Award-winning gains by Atlanta students were based on widespread cheating by 178 named teachers and principals, said Georgia Gov. Nathan Deal on Tuesday. His office released a report from the Georgia Bureau of Investigation that names 178 teachers and principals – 82 of whom confessed – in what’s likely the biggest cheating scandal in U.S. history. This appears to be the largest of dozens of major cheating scandals, unearthed across the country. The allegations point an ongoing problem for US education, which has developed an ever-increasing dependence on standardized tests. The report on the Atlanta Public Schools, released Tuesday, indicates a “widespread” conspiracy by teachers, principals and administrators to fix answers on the Criterion-Referenced Competency Test (CRCT), punish whistle-blowers, and hide improprieties.
- The end-time spirit of lawlessness (2Thess. 2:1-7) is at work in all facets of society
Pilots Refuse to Help Atheists
The American Atheists hoped to use Independence Day to spread their message calling for an America without God. The atheists had contracted to fly banners over ballparks and large Fourth of July gatherings but they had one big problem – 80% of the pilots hired refused to fly their “God-LESS” message. Jay Sekulow of the American Center for Law & Justice says he applauds the pilots “for knowing their rights and for having the courage to stand for what they believe in.”
CIA: U.S. finances at Bottom of Planet
The United States ranks last among all nations in the world when it comes to its current account balance, astronomically lower than every other economy, the CIA reports. According to the most recent figures in the CIA World Factbook, America sits at the bottom of 191 nations, with a listed account balance of an astonishing negative $561 billion. The next lowest nation is Spain, and though it’s ranked at No. 190, its account balance is negative $66 billion, far less than the American figure. China is first on the list with a positive account balance of $272 billion while Japan is second with $166 billion. The CIA defines current account balance as “a country’s net trade in goods and services, plus net earnings from rents, interest, profits, and dividends, and net transfer payments (such as pension funds and worker remittances) to and from the rest of the world during the period specified.”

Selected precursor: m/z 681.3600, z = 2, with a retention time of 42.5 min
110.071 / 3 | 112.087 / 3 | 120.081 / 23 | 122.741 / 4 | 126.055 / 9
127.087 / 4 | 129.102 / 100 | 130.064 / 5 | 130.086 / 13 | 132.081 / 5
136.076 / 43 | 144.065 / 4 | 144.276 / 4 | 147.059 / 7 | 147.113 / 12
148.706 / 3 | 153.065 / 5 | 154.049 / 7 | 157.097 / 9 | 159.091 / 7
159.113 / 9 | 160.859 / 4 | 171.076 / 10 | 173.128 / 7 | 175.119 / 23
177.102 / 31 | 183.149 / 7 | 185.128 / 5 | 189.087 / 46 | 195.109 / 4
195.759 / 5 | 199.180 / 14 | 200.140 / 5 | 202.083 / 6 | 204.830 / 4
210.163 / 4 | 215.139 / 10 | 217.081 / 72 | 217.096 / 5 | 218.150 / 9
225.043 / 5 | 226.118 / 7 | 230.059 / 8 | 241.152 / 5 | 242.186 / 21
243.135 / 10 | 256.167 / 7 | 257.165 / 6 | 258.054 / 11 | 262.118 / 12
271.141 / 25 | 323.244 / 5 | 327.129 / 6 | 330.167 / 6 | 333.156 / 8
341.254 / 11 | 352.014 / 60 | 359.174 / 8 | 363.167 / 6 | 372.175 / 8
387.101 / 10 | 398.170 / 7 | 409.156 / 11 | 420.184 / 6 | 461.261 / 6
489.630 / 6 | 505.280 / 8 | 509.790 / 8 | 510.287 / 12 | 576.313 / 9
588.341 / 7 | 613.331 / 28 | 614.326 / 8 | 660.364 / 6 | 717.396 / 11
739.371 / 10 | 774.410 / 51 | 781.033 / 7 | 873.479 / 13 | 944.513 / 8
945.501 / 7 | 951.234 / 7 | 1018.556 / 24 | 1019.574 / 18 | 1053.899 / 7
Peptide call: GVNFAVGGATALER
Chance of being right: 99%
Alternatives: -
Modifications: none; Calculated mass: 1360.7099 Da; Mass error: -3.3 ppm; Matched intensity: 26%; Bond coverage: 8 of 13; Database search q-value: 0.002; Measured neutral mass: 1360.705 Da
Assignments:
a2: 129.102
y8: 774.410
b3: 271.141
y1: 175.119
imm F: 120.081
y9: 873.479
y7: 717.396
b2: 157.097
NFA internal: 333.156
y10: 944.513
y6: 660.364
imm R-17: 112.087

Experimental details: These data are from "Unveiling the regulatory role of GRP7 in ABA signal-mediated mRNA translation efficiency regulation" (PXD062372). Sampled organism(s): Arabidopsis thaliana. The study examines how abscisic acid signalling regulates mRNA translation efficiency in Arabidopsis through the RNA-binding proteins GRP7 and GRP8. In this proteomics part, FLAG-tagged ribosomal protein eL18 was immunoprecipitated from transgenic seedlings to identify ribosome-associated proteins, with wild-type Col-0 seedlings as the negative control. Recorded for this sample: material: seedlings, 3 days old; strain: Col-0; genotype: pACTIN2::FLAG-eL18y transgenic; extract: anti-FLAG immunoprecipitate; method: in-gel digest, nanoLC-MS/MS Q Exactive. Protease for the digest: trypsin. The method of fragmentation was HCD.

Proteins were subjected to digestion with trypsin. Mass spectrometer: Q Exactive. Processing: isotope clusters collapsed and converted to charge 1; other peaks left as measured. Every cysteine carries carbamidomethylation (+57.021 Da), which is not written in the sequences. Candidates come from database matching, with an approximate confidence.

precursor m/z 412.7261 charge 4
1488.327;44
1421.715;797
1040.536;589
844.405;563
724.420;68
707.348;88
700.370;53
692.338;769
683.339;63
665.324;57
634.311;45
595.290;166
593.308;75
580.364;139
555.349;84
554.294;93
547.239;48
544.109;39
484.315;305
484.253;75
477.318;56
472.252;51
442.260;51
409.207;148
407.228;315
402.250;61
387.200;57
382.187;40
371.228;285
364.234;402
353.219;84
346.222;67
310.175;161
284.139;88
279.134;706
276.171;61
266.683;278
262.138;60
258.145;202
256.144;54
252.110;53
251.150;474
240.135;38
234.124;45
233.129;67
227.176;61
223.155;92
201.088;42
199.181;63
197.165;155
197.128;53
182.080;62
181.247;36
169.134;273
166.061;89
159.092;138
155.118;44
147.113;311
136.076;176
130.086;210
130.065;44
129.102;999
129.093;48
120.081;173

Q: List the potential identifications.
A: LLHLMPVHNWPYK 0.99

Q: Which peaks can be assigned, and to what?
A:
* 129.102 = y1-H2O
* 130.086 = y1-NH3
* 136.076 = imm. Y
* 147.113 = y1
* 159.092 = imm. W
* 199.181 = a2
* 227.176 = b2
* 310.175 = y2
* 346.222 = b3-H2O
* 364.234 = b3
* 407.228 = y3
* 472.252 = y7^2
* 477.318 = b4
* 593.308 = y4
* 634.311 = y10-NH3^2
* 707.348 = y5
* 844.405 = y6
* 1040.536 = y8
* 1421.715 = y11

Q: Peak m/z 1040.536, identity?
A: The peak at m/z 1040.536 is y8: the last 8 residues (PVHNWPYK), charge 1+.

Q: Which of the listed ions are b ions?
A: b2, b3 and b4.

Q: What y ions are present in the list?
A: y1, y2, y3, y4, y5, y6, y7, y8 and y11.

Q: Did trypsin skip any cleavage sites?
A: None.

Debt Talks Headed for Rare Sunday Session
President Obama and congressional leaders have agreed to seek about $4trillion in savings from the spiraling national debt over the next decade. But with just 23 days to reach a deal, there’s little else they agree on. That was the upshot Thursday from a White House meeting in which negotiators decided to try for the biggest possible deal by Aug. 2, when the government faces a possible default on its $14.3 trillion debt. They will meet again Sunday. Republicans went into the meeting vowing not to increase taxes, and Democrats came out vowing to protect Social Security and Medicare from cuts in benefits.
Federal Wiretaps Nearly Double Under Obama
According to the U.S. courts systems’ annual report on law enforcement wiretaps, federal law enforcement requested 1,207 intercepts placed on phones and electronic communications last year, nearly double the 663 requested in 2009. The steady rise in legal snooping over the last decade has been driven largely by the war on drugs, according to the report. Drug cases comprised 84% of the wiretaps requested in 2010, compared with 75% in 2000. Even as wiretaps have risen steadily for the last decade, however, federal wiretaps have only grown marginally until the last year, from 479 in 2000 to 663 in 2009. The subsequent doubling between 2009 and 2010 is an unprecedented spike.
- Is this the same Obama who accused the Bush administration of overuse of wiretaps and other violations of the right to privacy?
Administration to Propose Steps on Gun Safety